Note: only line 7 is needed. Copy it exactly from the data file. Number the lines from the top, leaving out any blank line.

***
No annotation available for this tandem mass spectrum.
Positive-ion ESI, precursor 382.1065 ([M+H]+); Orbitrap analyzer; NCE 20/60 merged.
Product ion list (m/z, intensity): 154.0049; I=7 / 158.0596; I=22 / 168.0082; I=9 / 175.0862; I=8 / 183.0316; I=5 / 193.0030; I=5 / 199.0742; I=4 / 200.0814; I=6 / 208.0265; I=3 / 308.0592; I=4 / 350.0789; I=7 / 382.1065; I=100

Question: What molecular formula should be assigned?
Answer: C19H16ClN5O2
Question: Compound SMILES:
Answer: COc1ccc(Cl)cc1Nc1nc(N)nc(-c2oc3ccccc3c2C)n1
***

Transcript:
Answer: COc1ccc(Cl)cc1Nc1nc(N)nc(-c2oc3ccccc3c2C)n1